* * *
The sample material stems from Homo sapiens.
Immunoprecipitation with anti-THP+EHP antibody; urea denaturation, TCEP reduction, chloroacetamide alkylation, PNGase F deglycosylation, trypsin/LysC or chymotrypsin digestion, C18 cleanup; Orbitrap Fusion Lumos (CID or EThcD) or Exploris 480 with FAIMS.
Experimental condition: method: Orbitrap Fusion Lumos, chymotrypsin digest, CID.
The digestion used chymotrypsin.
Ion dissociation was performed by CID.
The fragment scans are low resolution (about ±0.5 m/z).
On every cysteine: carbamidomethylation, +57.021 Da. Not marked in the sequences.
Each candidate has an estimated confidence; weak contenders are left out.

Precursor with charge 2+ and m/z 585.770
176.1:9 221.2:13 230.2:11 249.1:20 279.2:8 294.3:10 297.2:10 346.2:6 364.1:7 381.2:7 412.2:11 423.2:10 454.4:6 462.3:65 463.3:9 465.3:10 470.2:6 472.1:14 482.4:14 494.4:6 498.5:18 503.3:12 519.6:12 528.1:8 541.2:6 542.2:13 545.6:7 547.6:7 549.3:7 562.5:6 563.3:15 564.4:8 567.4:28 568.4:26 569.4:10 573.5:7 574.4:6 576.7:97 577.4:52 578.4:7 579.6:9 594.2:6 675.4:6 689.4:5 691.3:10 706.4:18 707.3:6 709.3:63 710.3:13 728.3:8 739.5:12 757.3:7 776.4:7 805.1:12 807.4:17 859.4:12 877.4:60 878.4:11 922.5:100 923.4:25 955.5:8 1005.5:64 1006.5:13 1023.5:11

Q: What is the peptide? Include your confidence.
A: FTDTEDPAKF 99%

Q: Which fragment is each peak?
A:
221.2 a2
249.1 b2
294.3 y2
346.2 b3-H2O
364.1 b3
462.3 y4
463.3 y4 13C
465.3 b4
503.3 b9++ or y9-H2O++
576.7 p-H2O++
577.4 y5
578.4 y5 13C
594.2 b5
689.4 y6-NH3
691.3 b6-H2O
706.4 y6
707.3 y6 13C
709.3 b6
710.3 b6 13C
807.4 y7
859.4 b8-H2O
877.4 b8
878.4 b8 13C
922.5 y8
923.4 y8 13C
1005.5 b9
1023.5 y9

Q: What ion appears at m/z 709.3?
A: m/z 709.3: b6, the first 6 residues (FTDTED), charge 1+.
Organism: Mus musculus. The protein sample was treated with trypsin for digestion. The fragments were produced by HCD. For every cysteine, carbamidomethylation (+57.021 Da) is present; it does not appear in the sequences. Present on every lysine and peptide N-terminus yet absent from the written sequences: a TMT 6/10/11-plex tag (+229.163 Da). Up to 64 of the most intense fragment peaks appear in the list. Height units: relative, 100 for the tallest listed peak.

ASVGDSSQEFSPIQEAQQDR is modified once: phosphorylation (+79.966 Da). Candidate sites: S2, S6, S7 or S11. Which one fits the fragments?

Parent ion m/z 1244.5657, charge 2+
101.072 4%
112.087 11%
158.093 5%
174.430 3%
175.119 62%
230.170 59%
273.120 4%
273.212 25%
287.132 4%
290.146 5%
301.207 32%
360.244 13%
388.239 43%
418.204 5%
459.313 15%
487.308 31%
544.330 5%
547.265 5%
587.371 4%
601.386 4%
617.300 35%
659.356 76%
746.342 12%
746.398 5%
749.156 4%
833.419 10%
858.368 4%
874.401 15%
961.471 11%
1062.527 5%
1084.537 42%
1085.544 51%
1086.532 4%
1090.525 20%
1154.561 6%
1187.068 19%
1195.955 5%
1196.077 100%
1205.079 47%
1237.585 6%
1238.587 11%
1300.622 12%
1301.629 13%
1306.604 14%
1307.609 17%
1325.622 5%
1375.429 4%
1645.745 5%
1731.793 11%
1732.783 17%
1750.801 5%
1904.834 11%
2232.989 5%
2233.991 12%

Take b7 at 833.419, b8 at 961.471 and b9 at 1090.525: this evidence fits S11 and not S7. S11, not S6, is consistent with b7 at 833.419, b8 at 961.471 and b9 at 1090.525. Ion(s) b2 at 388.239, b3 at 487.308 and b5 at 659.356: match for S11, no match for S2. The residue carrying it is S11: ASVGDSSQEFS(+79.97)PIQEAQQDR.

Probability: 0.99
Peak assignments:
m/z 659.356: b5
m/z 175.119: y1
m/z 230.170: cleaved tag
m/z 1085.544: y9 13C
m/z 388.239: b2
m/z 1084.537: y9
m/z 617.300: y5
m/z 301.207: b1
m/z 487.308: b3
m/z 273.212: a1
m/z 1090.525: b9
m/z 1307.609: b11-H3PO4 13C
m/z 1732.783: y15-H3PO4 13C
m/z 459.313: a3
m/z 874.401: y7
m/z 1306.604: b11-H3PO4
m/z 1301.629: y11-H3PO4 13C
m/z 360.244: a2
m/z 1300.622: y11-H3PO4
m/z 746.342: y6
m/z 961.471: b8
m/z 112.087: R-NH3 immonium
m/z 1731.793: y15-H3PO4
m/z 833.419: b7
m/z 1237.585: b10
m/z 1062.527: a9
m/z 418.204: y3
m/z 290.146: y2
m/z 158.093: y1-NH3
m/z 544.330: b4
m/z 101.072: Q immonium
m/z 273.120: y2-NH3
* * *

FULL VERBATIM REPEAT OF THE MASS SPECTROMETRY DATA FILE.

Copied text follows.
The sample material stems from Homo sapiens.
Immunoprecipitation with anti-THP+EHP antibody; urea denaturation, TCEP reduction, chloroacetamide alkylation, PNGase F deglycosylation, trypsin/LysC or chymotrypsin digestion, C18 cleanup; Orbitrap Fusion Lumos (CID or EThcD) or Exploris 480 with FAIMS.
Experimental condition: method: Orbitrap Fusion Lumos, chymotrypsin digest, CID.
The digestion used chymotrypsin.
Ion dissociation was performed by CID.
The fragment scans are low resolution (about ±0.5 m/z).
On every cysteine: carbamidomethylation, +57.021 Da. Not marked in the sequences.
Each candidate has an estimated confidence; weak contenders are left out.

Precursor with charge 2+ and m/z 585.770
176.1:9 221.2:13 230.2:11 249.1:20 279.2:8 294.3:10 297.2:10 346.2:6 364.1:7 381.2:7 412.2:11 423.2:10 454.4:6 462.3:65 463.3:9 465.3:10 470.2:6 472.1:14 482.4:14 494.4:6 498.5:18 503.3:12 519.6:12 528.1:8 541.2:6 542.2:13 545.6:7 547.6:7 549.3:7 562.5:6 563.3:15 564.4:8 567.4:28 568.4:26 569.4:10 573.5:7 574.4:6 576.7:97 577.4:52 578.4:7 579.6:9 594.2:6 675.4:6 689.4:5 691.3:10 706.4:18 707.3:6 709.3:63 710.3:13 728.3:8 739.5:12 757.3:7 776.4:7 805.1:12 807.4:17 859.4:12 877.4:60 878.4:11 922.5:100 923.4:25 955.5:8 1005.5:64 1006.5:13 1023.5:11

Q: What is the peptide? Include your confidence.
A: FTDTEDPAKF 99%

Q: Which fragment is each peak?
A:
221.2 a2
249.1 b2
294.3 y2
346.2 b3-H2O
364.1 b3
462.3 y4
463.3 y4 13C
465.3 b4
503.3 b9++ or y9-H2O++
576.7 p-H2O++
577.4 y5
578.4 y5 13C
594.2 b5
689.4 y6-NH3
691.3 b6-H2O
706.4 y6
707.3 y6 13C
709.3 b6
710.3 b6 13C
807.4 y7
859.4 b8-H2O
877.4 b8
878.4 b8 13C
922.5 y8
923.4 y8 13C
1005.5 b9
1023.5 y9

Q: What ion appears at m/z 709.3?
A: m/z 709.3: b6, the first 6 residues (FTDTED), charge 1+.
Organism: Mus musculus. The protein sample was treated with trypsin for digestion. The fragments were produced by HCD. For every cysteine, carbamidomethylation (+57.021 Da) is present; it does not appear in the sequences. Present on every lysine and peptide N-terminus yet absent from the written sequences: a TMT 6/10/11-plex tag (+229.163 Da). Up to 64 of the most intense fragment peaks appear in the list. Height units: relative, 100 for the tallest listed peak.

ASVGDSSQEFSPIQEAQQDR is modified once: phosphorylation (+79.966 Da). Candidate sites: S2, S6, S7 or S11. Which one fits the fragments?

Parent ion m/z 1244.5657, charge 2+
101.072 4%
112.087 11%
158.093 5%
174.430 3%
175.119 62%
230.170 59%
273.120 4%
273.212 25%
287.132 4%
290.146 5%
301.207 32%
360.244 13%
388.239 43%
418.204 5%
459.313 15%
487.308 31%
544.330 5%
547.265 5%
587.371 4%
601.386 4%
617.300 35%
659.356 76%
746.342 12%
746.398 5%
749.156 4%
833.419 10%
858.368 4%
874.401 15%
961.471 11%
1062.527 5%
1084.537 42%
1085.544 51%
1086.532 4%
1090.525 20%
1154.561 6%
1187.068 19%
1195.955 5%
1196.077 100%
1205.079 47%
1237.585 6%
1238.587 11%
1300.622 12%
1301.629 13%
1306.604 14%
1307.609 17%
1325.622 5%
1375.429 4%
1645.745 5%
1731.793 11%
1732.783 17%
1750.801 5%
1904.834 11%
2232.989 5%
2233.991 12%

Take b7 at 833.419, b8 at 961.471 and b9 at 1090.525: this evidence fits S11 and not S7. S11, not S6, is consistent with b7 at 833.419, b8 at 961.471 and b9 at 1090.525. Ion(s) b2 at 388.239, b3 at 487.308 and b5 at 659.356: match for S11, no match for S2. The residue carrying it is S11: ASVGDSSQEFS(+79.97)PIQEAQQDR.

Probability: 0.99
Peak assignments:
m/z 659.356: b5
m/z 175.119: y1
m/z 230.170: cleaved tag
m/z 1085.544: y9 13C
m/z 388.239: b2
m/z 1084.537: y9
m/z 617.300: y5
m/z 301.207: b1
m/z 487.308: b3
m/z 273.212: a1
m/z 1090.525: b9
m/z 1307.609: b11-H3PO4 13C
m/z 1732.783: y15-H3PO4 13C
m/z 459.313: a3
m/z 874.401: y7
m/z 1306.604: b11-H3PO4
m/z 1301.629: y11-H3PO4 13C
m/z 360.244: a2
m/z 1300.622: y11-H3PO4
m/z 746.342: y6
m/z 961.471: b8
m/z 112.087: R-NH3 immonium
m/z 1731.793: y15-H3PO4
m/z 833.419: b7
m/z 1237.585: b10
m/z 1062.527: a9
m/z 418.204: y3
m/z 290.146: y2
m/z 158.093: y1-NH3
m/z 544.330: b4
m/z 101.072: Q immonium
m/z 273.120: y2-NH3